CSR (Certificate Signing Request)

CSR is short for Certificate Signing Request. When applying for an SSL certificate the first step is to create a CSR on your web server. This involves telling your web server some details about your site and your organization; it will then output a CSR file. This file will be needed when you apply for your SSL certificate. Instructions on how to create a CSR with all popular web server software are available here.

Digital Signature

A digital signature (not to be confused with a digital certificate) is electronic. It can be used with any kind of message, whether it is encrypted or not, so that the receiver can be sure of the sender's identity and that the message arrived intact.

A digital certificate is an electronic certificate file which contains a digital signature. SSL Certificates are a type of digital certificate. SSL certificates contain the digital signature of the Certificate Authority (CA) that issued it. CAs are companies authorized to create SSL certificates. Browsers can check an SSL certificate’s digital signature to verify that the certificate is real.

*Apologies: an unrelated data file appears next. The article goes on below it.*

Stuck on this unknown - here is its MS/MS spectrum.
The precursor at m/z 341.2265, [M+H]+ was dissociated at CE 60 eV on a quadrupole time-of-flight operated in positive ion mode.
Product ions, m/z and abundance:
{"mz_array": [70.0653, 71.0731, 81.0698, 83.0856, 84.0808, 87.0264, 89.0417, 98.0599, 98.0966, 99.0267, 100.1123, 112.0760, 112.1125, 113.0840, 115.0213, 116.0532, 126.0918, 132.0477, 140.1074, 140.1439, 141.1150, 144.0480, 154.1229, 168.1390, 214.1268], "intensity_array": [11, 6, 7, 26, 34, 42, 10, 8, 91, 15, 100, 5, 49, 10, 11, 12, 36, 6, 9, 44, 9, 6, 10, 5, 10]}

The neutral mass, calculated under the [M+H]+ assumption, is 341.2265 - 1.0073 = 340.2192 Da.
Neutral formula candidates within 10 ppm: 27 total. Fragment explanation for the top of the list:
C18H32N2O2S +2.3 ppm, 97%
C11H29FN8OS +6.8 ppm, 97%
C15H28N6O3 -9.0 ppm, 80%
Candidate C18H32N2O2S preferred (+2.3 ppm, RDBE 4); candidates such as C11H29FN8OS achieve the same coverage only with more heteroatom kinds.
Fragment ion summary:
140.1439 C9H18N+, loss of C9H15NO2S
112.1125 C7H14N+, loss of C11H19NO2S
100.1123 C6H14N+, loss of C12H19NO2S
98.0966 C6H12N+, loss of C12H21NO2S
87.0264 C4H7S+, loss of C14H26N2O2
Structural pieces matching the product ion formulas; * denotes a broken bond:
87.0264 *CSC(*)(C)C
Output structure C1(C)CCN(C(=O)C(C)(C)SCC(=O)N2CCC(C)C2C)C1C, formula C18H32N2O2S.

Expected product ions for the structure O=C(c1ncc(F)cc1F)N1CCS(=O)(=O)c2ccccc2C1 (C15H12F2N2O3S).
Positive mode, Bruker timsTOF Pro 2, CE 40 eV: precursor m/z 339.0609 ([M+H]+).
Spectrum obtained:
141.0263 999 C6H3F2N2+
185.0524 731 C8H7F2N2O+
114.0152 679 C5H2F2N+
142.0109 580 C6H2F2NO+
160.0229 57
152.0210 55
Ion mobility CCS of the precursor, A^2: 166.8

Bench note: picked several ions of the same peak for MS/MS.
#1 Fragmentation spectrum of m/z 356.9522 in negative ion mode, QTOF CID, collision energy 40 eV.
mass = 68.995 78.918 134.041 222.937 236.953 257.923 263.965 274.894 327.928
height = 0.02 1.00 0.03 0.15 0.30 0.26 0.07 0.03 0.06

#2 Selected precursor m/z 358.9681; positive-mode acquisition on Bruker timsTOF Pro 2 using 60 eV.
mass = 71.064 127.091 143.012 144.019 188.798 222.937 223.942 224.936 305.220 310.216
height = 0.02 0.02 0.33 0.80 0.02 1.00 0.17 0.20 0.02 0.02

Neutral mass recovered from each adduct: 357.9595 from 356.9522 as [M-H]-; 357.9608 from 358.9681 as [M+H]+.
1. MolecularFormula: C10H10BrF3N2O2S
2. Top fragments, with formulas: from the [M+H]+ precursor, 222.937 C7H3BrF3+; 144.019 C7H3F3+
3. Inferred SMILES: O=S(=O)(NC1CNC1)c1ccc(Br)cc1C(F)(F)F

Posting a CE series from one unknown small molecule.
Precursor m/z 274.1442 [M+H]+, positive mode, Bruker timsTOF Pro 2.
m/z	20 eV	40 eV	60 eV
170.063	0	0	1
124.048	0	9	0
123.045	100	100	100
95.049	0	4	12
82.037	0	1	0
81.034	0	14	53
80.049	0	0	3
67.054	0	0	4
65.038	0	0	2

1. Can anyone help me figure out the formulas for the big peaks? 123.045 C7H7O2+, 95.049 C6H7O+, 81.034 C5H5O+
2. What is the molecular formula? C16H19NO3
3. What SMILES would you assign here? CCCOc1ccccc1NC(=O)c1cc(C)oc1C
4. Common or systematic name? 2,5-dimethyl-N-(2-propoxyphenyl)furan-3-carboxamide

Additional benefits to the use of a digital signature are that it is easily transportable, cannot be easily repudiated, cannot be imitated by someone else, and can be automatically time-stamped.

Digital Signature Algorithm (DSA)

An algorithm for producing digital signatures, developed by NIST and the NSA. To sign a message. For example, say Jean uses the DSA Sign Algorithm to encode a digest of the message using her private key. For all practical purposes, there is no way to decrypt this information. However, anyone who receives the message and accompanying digital signature can verify the signature by using the DSA Verify Algorithm to process the following information: the received signature; a digest of the received message; and Jean’s public key. If the output of this algorithm matches a certain part of the digital signature, the signature is valid and the message has not changed. In contrast to RSA and other encryption-based signature algorithms, DSA has no ability to encrypt or decrypt information.